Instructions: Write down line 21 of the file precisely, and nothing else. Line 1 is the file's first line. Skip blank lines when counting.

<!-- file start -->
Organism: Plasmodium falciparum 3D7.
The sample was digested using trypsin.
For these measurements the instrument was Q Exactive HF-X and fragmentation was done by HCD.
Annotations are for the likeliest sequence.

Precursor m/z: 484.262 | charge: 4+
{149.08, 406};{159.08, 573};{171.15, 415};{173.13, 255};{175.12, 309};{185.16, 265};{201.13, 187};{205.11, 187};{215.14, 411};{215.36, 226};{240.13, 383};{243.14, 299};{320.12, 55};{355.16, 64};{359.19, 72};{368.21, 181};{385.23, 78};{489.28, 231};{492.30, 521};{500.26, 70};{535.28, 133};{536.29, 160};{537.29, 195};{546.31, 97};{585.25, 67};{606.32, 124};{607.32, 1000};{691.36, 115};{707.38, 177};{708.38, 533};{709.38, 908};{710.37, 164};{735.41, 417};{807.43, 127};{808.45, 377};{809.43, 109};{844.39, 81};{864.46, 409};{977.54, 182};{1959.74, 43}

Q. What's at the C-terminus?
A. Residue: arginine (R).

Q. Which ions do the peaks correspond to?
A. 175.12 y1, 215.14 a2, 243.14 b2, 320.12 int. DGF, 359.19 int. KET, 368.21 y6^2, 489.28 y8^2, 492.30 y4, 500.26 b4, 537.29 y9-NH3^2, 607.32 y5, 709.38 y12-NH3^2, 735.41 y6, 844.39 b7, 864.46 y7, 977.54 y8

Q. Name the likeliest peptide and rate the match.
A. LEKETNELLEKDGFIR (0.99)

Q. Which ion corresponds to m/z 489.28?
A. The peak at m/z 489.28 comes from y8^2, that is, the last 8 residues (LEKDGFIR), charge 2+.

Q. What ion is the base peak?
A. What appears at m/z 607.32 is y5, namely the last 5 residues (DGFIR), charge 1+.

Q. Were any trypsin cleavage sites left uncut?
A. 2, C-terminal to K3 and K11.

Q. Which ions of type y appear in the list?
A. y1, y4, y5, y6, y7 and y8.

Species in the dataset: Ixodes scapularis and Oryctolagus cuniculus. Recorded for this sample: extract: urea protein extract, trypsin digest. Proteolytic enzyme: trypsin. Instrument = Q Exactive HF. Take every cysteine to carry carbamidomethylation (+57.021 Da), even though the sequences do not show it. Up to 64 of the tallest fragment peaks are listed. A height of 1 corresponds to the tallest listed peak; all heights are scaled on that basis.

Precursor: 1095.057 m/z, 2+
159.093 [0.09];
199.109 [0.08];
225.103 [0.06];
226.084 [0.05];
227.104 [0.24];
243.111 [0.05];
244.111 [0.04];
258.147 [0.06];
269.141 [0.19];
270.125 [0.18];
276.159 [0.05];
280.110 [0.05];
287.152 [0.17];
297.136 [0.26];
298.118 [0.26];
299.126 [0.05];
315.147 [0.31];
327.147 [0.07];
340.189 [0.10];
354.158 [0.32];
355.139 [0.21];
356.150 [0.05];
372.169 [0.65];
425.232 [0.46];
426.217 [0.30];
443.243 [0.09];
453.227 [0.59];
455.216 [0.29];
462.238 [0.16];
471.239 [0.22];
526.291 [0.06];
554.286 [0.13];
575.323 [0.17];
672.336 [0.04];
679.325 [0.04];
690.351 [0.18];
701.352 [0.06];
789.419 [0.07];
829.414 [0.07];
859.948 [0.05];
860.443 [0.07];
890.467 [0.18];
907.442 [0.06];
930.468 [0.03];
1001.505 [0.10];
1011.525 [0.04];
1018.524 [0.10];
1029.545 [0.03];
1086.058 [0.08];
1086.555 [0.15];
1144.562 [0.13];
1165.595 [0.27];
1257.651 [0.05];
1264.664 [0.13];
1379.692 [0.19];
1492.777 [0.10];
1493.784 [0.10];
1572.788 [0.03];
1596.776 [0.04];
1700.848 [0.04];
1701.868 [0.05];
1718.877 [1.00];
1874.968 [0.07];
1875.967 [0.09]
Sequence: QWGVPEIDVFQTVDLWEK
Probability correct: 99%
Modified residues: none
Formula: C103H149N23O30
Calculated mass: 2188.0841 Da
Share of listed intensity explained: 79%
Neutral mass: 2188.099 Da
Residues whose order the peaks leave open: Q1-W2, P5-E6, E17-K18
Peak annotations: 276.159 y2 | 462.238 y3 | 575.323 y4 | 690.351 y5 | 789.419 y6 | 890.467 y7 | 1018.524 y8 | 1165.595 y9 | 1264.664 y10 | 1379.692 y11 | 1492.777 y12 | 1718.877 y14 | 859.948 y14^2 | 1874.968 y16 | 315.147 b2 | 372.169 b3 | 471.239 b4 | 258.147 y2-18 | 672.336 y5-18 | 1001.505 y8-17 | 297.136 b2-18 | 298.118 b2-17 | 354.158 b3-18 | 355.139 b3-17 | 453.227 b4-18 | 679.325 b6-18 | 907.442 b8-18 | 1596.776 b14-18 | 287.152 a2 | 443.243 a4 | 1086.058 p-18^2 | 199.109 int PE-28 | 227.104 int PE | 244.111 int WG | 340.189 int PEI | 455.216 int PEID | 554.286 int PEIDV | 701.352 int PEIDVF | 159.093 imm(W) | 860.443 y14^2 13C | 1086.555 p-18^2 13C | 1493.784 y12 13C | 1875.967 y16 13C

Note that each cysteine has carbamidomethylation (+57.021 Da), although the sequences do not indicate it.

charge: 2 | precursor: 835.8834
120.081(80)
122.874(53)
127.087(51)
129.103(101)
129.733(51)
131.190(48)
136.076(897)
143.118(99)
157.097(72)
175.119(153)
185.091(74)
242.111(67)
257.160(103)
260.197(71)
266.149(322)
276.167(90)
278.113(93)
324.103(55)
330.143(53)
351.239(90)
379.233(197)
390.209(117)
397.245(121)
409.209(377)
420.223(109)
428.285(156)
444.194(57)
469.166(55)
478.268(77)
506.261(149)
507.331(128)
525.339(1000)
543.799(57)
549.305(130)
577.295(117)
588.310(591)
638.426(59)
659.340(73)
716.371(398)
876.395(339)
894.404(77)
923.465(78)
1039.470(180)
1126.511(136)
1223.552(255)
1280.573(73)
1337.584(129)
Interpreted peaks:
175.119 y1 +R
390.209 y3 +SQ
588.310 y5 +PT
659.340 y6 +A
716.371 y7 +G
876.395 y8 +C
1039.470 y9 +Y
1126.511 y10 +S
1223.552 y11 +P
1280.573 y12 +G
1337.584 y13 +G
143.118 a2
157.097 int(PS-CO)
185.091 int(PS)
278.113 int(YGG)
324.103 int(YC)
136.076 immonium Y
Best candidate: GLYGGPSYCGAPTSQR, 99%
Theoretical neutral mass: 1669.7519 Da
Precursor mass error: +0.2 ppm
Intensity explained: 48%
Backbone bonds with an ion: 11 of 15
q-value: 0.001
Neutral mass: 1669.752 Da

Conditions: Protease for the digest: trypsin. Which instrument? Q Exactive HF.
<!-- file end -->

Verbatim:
Species in the dataset: Ixodes scapularis and Oryctolagus cuniculus. Recorded for this sample: extract: urea protein extract, trypsin digest. Proteolytic enzyme: trypsin. Instrument = Q Exactive HF. Take every cysteine to carry carbamidomethylation (+57.021 Da), even though the sequences do not show it. Up to 64 of the tallest fragment peaks are listed. A height of 1 corresponds to the tallest listed peak; all heights are scaled on that basis.